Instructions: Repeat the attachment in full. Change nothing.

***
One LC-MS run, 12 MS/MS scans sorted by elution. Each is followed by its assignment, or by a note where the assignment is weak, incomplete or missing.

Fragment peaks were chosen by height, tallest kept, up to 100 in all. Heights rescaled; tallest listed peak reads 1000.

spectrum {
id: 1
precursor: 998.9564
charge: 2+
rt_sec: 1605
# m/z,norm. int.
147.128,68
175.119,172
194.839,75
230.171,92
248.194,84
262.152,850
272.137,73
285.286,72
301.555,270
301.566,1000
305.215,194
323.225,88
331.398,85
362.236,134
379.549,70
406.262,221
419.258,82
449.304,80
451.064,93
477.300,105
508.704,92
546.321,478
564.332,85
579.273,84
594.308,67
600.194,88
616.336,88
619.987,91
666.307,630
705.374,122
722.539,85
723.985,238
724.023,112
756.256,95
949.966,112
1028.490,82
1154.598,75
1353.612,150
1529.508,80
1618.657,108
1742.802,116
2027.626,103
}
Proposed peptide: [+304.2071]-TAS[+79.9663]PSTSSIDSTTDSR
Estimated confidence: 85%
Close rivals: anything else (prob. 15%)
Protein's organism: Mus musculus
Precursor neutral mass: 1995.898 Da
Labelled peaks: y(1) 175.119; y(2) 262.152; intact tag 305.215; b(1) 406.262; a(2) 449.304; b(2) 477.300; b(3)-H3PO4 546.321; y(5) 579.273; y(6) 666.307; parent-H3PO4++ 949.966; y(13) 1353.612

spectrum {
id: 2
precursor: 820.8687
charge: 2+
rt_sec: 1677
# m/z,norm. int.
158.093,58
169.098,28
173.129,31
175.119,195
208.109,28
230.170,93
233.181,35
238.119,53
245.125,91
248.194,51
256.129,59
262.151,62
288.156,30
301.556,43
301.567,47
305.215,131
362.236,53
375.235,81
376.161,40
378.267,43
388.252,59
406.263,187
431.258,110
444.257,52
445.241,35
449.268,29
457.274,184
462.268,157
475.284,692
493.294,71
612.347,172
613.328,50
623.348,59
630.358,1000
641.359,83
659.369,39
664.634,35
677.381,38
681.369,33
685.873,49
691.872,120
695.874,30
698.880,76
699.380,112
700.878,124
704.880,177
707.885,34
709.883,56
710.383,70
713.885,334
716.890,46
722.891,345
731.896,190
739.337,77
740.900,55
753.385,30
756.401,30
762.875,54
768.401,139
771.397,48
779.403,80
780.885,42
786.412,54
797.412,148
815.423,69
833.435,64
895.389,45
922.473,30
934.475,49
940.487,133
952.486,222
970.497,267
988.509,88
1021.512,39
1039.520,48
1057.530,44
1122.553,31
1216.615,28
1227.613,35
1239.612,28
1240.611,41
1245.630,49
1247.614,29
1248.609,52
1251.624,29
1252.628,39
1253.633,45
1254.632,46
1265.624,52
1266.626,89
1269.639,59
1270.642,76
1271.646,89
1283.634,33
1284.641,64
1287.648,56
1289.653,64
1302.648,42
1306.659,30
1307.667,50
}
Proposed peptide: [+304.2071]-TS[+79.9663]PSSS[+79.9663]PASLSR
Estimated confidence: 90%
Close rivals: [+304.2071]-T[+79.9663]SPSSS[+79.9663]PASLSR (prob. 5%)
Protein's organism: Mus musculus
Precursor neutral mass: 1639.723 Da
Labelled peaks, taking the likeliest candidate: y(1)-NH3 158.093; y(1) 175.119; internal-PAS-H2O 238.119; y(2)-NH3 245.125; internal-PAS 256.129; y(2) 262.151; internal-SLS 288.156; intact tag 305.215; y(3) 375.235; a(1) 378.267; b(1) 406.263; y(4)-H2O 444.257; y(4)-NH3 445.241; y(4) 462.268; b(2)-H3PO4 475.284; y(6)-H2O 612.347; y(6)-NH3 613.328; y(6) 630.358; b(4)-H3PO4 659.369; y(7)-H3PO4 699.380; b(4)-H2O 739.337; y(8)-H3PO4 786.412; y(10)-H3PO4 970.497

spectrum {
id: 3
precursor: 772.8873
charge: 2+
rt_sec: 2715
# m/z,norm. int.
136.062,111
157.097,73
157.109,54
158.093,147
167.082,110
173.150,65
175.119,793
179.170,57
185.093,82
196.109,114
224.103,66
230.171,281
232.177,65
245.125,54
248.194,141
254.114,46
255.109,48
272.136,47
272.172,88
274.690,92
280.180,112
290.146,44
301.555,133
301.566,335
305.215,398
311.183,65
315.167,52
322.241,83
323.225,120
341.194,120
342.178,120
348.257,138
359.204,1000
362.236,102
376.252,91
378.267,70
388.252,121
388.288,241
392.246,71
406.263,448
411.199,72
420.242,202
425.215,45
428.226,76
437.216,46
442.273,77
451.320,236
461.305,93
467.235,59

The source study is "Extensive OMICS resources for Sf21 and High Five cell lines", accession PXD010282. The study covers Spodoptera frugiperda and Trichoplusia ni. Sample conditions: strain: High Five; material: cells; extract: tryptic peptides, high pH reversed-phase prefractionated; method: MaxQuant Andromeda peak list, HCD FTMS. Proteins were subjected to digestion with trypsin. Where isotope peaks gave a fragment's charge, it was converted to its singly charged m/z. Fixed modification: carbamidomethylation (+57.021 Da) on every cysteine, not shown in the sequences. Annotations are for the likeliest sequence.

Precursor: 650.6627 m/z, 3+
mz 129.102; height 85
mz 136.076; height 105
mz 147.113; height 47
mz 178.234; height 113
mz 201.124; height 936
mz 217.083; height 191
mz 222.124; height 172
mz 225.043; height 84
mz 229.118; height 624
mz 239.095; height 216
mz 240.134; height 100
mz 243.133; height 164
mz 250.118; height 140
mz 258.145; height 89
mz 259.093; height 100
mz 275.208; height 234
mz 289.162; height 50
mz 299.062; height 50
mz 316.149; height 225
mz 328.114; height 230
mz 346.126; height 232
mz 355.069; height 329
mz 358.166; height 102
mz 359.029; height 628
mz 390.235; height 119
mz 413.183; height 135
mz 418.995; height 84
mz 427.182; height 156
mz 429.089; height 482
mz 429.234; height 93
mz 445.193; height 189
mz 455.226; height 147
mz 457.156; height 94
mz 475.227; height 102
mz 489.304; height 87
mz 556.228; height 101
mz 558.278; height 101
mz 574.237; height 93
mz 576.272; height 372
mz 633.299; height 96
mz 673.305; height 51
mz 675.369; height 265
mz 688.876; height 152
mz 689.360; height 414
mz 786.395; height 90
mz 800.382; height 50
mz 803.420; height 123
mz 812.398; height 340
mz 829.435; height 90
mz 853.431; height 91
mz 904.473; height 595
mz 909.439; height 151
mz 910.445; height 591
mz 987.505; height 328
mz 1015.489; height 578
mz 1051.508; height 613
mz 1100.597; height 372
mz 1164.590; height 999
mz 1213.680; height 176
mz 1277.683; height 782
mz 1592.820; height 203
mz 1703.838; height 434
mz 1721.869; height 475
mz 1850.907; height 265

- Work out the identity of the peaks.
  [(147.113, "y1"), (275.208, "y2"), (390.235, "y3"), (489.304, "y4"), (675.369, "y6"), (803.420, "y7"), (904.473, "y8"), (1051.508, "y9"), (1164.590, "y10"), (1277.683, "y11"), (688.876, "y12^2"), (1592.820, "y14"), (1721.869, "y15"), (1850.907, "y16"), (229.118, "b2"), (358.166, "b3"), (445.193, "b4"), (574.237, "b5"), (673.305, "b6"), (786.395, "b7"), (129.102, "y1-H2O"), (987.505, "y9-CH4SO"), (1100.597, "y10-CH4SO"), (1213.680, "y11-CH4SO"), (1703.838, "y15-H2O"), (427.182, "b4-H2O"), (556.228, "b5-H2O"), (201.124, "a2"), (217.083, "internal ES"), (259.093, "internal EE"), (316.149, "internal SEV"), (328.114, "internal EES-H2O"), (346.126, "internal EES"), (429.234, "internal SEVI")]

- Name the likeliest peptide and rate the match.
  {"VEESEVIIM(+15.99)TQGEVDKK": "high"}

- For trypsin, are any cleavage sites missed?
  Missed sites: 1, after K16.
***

One LC-MS run, 12 MS/MS scans sorted by elution. Each is followed by its assignment, or by a note where the assignment is weak, incomplete or missing.

Fragment peaks were chosen by height, tallest kept, up to 100 in all. Heights rescaled; tallest listed peak reads 1000.

spectrum {
id: 1
precursor: 998.9564
charge: 2+
rt_sec: 1605
# m/z,norm. int.
147.128,68
175.119,172
194.839,75
230.171,92
248.194,84
262.152,850
272.137,73
285.286,72
301.555,270
301.566,1000
305.215,194
323.225,88
331.398,85
362.236,134
379.549,70
406.262,221
419.258,82
449.304,80
451.064,93
477.300,105
508.704,92
546.321,478
564.332,85
579.273,84
594.308,67
600.194,88
616.336,88
619.987,91
666.307,630
705.374,122
722.539,85
723.985,238
724.023,112
756.256,95
949.966,112
1028.490,82
1154.598,75
1353.612,150
1529.508,80
1618.657,108
1742.802,116
2027.626,103
}
Proposed peptide: [+304.2071]-TAS[+79.9663]PSTSSIDSTTDSR
Estimated confidence: 85%
Close rivals: anything else (prob. 15%)
Protein's organism: Mus musculus
Precursor neutral mass: 1995.898 Da
Labelled peaks: y(1) 175.119; y(2) 262.152; intact tag 305.215; b(1) 406.262; a(2) 449.304; b(2) 477.300; b(3)-H3PO4 546.321; y(5) 579.273; y(6) 666.307; parent-H3PO4++ 949.966; y(13) 1353.612

spectrum {
id: 2
precursor: 820.8687
charge: 2+
rt_sec: 1677
# m/z,norm. int.
158.093,58
169.098,28
173.129,31
175.119,195
208.109,28
230.170,93
233.181,35
238.119,53
245.125,91
248.194,51
256.129,59
262.151,62
288.156,30
301.556,43
301.567,47
305.215,131
362.236,53
375.235,81
376.161,40
378.267,43
388.252,59
406.263,187
431.258,110
444.257,52
445.241,35
449.268,29
457.274,184
462.268,157
475.284,692
493.294,71
612.347,172
613.328,50
623.348,59
630.358,1000
641.359,83
659.369,39
664.634,35
677.381,38
681.369,33
685.873,49
691.872,120
695.874,30
698.880,76
699.380,112
700.878,124
704.880,177
707.885,34
709.883,56
710.383,70
713.885,334
716.890,46
722.891,345
731.896,190
739.337,77
740.900,55
753.385,30
756.401,30
762.875,54
768.401,139
771.397,48
779.403,80
780.885,42
786.412,54
797.412,148
815.423,69
833.435,64
895.389,45
922.473,30
934.475,49
940.487,133
952.486,222
970.497,267
988.509,88
1021.512,39
1039.520,48
1057.530,44
1122.553,31
1216.615,28
1227.613,35
1239.612,28
1240.611,41
1245.630,49
1247.614,29
1248.609,52
1251.624,29
1252.628,39
1253.633,45
1254.632,46
1265.624,52
1266.626,89
1269.639,59
1270.642,76
1271.646,89
1283.634,33
1284.641,64
1287.648,56
1289.653,64
1302.648,42
1306.659,30
1307.667,50
}
Proposed peptide: [+304.2071]-TS[+79.9663]PSSS[+79.9663]PASLSR
Estimated confidence: 90%
Close rivals: [+304.2071]-T[+79.9663]SPSSS[+79.9663]PASLSR (prob. 5%)
Protein's organism: Mus musculus
Precursor neutral mass: 1639.723 Da
Labelled peaks, taking the likeliest candidate: y(1)-NH3 158.093; y(1) 175.119; internal-PAS-H2O 238.119; y(2)-NH3 245.125; internal-PAS 256.129; y(2) 262.151; internal-SLS 288.156; intact tag 305.215; y(3) 375.235; a(1) 378.267; b(1) 406.263; y(4)-H2O 444.257; y(4)-NH3 445.241; y(4) 462.268; b(2)-H3PO4 475.284; y(6)-H2O 612.347; y(6)-NH3 613.328; y(6) 630.358; b(4)-H3PO4 659.369; y(7)-H3PO4 699.380; b(4)-H2O 739.337; y(8)-H3PO4 786.412; y(10)-H3PO4 970.497

spectrum {
id: 3
precursor: 772.8873
charge: 2+
rt_sec: 2715
# m/z,norm. int.
136.062,111
157.097,73
157.109,54
158.093,147
167.082,110
173.150,65
175.119,793
179.170,57
185.093,82
196.109,114
224.103,66
230.171,281
232.177,65
245.125,54
248.194,141
254.114,46
255.109,48
272.136,47
272.172,88
274.690,92
280.180,112
290.146,44
301.555,133
301.566,335
305.215,398
311.183,65
315.167,52
322.241,83
323.225,120
341.194,120
342.178,120
348.257,138
359.204,1000
362.236,102
376.252,91
378.267,70
388.252,121
388.288,241
392.246,71
406.263,448
411.199,72
420.242,202
425.215,45
428.226,76
437.216,46
442.273,77
451.320,236
461.305,93
467.235,59

The source study is "Extensive OMICS resources for Sf21 and High Five cell lines", accession PXD010282. The study covers Spodoptera frugiperda and Trichoplusia ni. Sample conditions: strain: High Five; material: cells; extract: tryptic peptides, high pH reversed-phase prefractionated; method: MaxQuant Andromeda peak list, HCD FTMS. Proteins were subjected to digestion with trypsin. Where isotope peaks gave a fragment's charge, it was converted to its singly charged m/z. Fixed modification: carbamidomethylation (+57.021 Da) on every cysteine, not shown in the sequences. Annotations are for the likeliest sequence.

Precursor: 650.6627 m/z, 3+
mz 129.102; height 85
mz 136.076; height 105
mz 147.113; height 47
mz 178.234; height 113
mz 201.124; height 936
mz 217.083; height 191
mz 222.124; height 172
mz 225.043; height 84
mz 229.118; height 624
mz 239.095; height 216
mz 240.134; height 100
mz 243.133; height 164
mz 250.118; height 140
mz 258.145; height 89
mz 259.093; height 100
mz 275.208; height 234
mz 289.162; height 50
mz 299.062; height 50
mz 316.149; height 225
mz 328.114; height 230
mz 346.126; height 232
mz 355.069; height 329
mz 358.166; height 102
mz 359.029; height 628
mz 390.235; height 119
mz 413.183; height 135
mz 418.995; height 84
mz 427.182; height 156
mz 429.089; height 482
mz 429.234; height 93
mz 445.193; height 189
mz 455.226; height 147
mz 457.156; height 94
mz 475.227; height 102
mz 489.304; height 87
mz 556.228; height 101
mz 558.278; height 101
mz 574.237; height 93
mz 576.272; height 372
mz 633.299; height 96
mz 673.305; height 51
mz 675.369; height 265
mz 688.876; height 152
mz 689.360; height 414
mz 786.395; height 90
mz 800.382; height 50
mz 803.420; height 123
mz 812.398; height 340
mz 829.435; height 90
mz 853.431; height 91
mz 904.473; height 595
mz 909.439; height 151
mz 910.445; height 591
mz 987.505; height 328
mz 1015.489; height 578
mz 1051.508; height 613
mz 1100.597; height 372
mz 1164.590; height 999
mz 1213.680; height 176
mz 1277.683; height 782
mz 1592.820; height 203
mz 1703.838; height 434
mz 1721.869; height 475
mz 1850.907; height 265

- Work out the identity of the peaks.
  [(147.113, "y1"), (275.208, "y2"), (390.235, "y3"), (489.304, "y4"), (675.369, "y6"), (803.420, "y7"), (904.473, "y8"), (1051.508, "y9"), (1164.590, "y10"), (1277.683, "y11"), (688.876, "y12^2"), (1592.820, "y14"), (1721.869, "y15"), (1850.907, "y16"), (229.118, "b2"), (358.166, "b3"), (445.193, "b4"), (574.237, "b5"), (673.305, "b6"), (786.395, "b7"), (129.102, "y1-H2O"), (987.505, "y9-CH4SO"), (1100.597, "y10-CH4SO"), (1213.680, "y11-CH4SO"), (1703.838, "y15-H2O"), (427.182, "b4-H2O"), (556.228, "b5-H2O"), (201.124, "a2"), (217.083, "internal ES"), (259.093, "internal EE"), (316.149, "internal SEV"), (328.114, "internal EES-H2O"), (346.126, "internal EES"), (429.234, "internal SEVI")]

- Name the likeliest peptide and rate the match.
  {"VEESEVIIM(+15.99)TQGEVDKK": "high"}

- For trypsin, are any cleavage sites missed?
  Missed sites: 1, after K16.